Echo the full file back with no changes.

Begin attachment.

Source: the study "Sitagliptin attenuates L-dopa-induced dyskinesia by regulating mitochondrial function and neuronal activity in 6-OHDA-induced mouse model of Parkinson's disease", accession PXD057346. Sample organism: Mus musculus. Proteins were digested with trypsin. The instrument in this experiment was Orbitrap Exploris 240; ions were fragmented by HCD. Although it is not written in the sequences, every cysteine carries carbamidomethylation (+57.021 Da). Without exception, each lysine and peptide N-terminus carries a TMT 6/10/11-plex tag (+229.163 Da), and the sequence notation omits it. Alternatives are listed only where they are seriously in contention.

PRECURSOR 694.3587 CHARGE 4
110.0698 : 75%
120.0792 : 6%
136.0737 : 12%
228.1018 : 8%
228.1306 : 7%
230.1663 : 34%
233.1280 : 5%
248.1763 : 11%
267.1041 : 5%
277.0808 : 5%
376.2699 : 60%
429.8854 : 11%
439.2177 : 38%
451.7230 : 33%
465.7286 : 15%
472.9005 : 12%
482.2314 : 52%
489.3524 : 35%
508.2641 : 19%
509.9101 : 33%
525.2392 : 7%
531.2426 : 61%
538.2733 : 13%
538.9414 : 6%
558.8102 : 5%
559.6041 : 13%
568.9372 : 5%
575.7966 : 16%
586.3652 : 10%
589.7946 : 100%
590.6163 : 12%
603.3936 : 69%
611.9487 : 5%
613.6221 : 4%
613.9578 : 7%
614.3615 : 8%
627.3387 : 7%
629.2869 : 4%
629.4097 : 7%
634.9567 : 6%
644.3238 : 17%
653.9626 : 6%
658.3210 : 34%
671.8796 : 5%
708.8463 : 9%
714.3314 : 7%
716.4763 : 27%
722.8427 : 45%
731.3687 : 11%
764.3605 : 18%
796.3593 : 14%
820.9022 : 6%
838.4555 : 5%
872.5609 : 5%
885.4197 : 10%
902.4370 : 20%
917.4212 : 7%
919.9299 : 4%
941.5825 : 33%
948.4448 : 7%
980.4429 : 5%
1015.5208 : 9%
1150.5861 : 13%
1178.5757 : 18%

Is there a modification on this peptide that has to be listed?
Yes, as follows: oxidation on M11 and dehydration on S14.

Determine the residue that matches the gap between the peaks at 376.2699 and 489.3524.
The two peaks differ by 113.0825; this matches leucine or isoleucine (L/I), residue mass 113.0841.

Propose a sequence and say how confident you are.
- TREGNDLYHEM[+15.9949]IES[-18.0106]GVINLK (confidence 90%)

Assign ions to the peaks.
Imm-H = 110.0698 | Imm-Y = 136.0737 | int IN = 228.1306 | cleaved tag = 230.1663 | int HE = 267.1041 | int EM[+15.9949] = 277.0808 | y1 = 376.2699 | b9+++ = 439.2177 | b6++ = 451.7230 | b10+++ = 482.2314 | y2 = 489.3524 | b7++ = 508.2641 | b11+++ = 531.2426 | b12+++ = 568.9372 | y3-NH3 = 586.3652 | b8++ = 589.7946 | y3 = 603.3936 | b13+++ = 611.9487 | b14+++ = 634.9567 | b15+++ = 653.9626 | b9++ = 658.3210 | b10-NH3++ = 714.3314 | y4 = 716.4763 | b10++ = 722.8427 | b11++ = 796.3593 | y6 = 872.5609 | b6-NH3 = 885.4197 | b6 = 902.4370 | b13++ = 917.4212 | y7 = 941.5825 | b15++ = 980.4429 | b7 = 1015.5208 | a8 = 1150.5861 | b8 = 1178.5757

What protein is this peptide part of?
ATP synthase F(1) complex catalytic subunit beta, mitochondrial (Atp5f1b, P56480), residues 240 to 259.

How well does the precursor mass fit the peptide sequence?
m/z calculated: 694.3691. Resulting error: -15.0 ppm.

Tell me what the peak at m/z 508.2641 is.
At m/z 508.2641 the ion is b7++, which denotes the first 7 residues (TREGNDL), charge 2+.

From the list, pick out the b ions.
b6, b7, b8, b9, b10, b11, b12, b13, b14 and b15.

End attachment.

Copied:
Source: the study "Sitagliptin attenuates L-dopa-induced dyskinesia by regulating mitochondrial function and neuronal activity in 6-OHDA-induced mouse model of Parkinson's disease", accession PXD057346. Sample organism: Mus musculus. Proteins were digested with trypsin. The instrument in this experiment was Orbitrap Exploris 240; ions were fragmented by HCD. Although it is not written in the sequences, every cysteine carries carbamidomethylation (+57.021 Da). Without exception, each lysine and peptide N-terminus carries a TMT 6/10/11-plex tag (+229.163 Da), and the sequence notation omits it. Alternatives are listed only where they are seriously in contention.

PRECURSOR 694.3587 CHARGE 4
110.0698 : 75%
120.0792 : 6%
136.0737 : 12%
228.1018 : 8%
228.1306 : 7%
230.1663 : 34%
233.1280 : 5%
248.1763 : 11%
267.1041 : 5%
277.0808 : 5%
376.2699 : 60%
429.8854 : 11%
439.2177 : 38%
451.7230 : 33%
465.7286 : 15%
472.9005 : 12%
482.2314 : 52%
489.3524 : 35%
508.2641 : 19%
509.9101 : 33%
525.2392 : 7%
531.2426 : 61%
538.2733 : 13%
538.9414 : 6%
558.8102 : 5%
559.6041 : 13%
568.9372 : 5%
575.7966 : 16%
586.3652 : 10%
589.7946 : 100%
590.6163 : 12%
603.3936 : 69%
611.9487 : 5%
613.6221 : 4%
613.9578 : 7%
614.3615 : 8%
627.3387 : 7%
629.2869 : 4%
629.4097 : 7%
634.9567 : 6%
644.3238 : 17%
653.9626 : 6%
658.3210 : 34%
671.8796 : 5%
708.8463 : 9%
714.3314 : 7%
716.4763 : 27%
722.8427 : 45%
731.3687 : 11%
764.3605 : 18%
796.3593 : 14%
820.9022 : 6%
838.4555 : 5%
872.5609 : 5%
885.4197 : 10%
902.4370 : 20%
917.4212 : 7%
919.9299 : 4%
941.5825 : 33%
948.4448 : 7%
980.4429 : 5%
1015.5208 : 9%
1150.5861 : 13%
1178.5757 : 18%

Is there a modification on this peptide that has to be listed?
Yes, as follows: oxidation on M11 and dehydration on S14.

Determine the residue that matches the gap between the peaks at 376.2699 and 489.3524.
The two peaks differ by 113.0825; this matches leucine or isoleucine (L/I), residue mass 113.0841.

Propose a sequence and say how confident you are.
- TREGNDLYHEM[+15.9949]IES[-18.0106]GVINLK (confidence 90%)

Assign ions to the peaks.
Imm-H = 110.0698 | Imm-Y = 136.0737 | int IN = 228.1306 | cleaved tag = 230.1663 | int HE = 267.1041 | int EM[+15.9949] = 277.0808 | y1 = 376.2699 | b9+++ = 439.2177 | b6++ = 451.7230 | b10+++ = 482.2314 | y2 = 489.3524 | b7++ = 508.2641 | b11+++ = 531.2426 | b12+++ = 568.9372 | y3-NH3 = 586.3652 | b8++ = 589.7946 | y3 = 603.3936 | b13+++ = 611.9487 | b14+++ = 634.9567 | b15+++ = 653.9626 | b9++ = 658.3210 | b10-NH3++ = 714.3314 | y4 = 716.4763 | b10++ = 722.8427 | b11++ = 796.3593 | y6 = 872.5609 | b6-NH3 = 885.4197 | b6 = 902.4370 | b13++ = 917.4212 | y7 = 941.5825 | b15++ = 980.4429 | b7 = 1015.5208 | a8 = 1150.5861 | b8 = 1178.5757

What protein is this peptide part of?
ATP synthase F(1) complex catalytic subunit beta, mitochondrial (Atp5f1b, P56480), residues 240 to 259.

How well does the precursor mass fit the peptide sequence?
m/z calculated: 694.3691. Resulting error: -15.0 ppm.

Tell me what the peak at m/z 508.2641 is.
At m/z 508.2641 the ion is b7++, which denotes the first 7 residues (TREGNDL), charge 2+.

From the list, pick out the b ions.
b6, b7, b8, b9, b10, b11, b12, b13, b14 and b15.